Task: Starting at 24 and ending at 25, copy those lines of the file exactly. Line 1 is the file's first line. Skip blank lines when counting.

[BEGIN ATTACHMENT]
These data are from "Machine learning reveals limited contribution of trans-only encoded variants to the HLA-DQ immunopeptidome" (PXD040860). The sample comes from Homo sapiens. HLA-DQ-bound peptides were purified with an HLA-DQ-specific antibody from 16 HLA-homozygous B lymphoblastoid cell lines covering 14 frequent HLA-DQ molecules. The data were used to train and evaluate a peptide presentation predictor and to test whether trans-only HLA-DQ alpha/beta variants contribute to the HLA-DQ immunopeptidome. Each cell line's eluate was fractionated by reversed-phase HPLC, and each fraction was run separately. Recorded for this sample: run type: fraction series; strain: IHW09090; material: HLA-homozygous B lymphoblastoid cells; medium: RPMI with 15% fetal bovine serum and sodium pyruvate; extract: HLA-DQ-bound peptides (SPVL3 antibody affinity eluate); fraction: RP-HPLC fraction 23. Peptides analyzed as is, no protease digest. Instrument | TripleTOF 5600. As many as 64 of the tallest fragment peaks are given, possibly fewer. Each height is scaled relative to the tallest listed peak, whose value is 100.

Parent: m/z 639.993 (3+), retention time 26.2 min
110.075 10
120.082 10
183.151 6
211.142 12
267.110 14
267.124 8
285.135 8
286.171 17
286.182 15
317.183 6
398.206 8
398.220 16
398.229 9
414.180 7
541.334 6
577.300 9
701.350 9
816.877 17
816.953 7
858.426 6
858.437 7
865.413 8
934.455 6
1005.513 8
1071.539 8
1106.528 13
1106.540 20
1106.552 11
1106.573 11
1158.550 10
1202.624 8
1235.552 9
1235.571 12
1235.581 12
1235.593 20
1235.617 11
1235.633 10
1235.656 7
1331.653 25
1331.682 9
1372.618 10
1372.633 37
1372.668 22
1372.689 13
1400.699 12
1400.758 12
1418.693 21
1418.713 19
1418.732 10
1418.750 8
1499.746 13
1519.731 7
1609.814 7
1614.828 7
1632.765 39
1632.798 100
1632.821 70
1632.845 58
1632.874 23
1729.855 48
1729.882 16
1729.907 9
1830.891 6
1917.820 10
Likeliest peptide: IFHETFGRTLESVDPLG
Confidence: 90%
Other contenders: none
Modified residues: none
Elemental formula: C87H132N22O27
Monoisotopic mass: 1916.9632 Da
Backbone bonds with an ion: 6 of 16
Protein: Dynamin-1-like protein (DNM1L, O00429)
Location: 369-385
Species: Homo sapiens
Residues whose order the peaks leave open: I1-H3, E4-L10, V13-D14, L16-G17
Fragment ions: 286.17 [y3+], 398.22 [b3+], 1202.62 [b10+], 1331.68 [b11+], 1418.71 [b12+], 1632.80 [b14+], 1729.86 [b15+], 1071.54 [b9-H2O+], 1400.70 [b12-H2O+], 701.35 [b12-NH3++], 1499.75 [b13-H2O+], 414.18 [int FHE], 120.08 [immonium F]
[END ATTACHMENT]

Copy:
865.413 8
934.455 6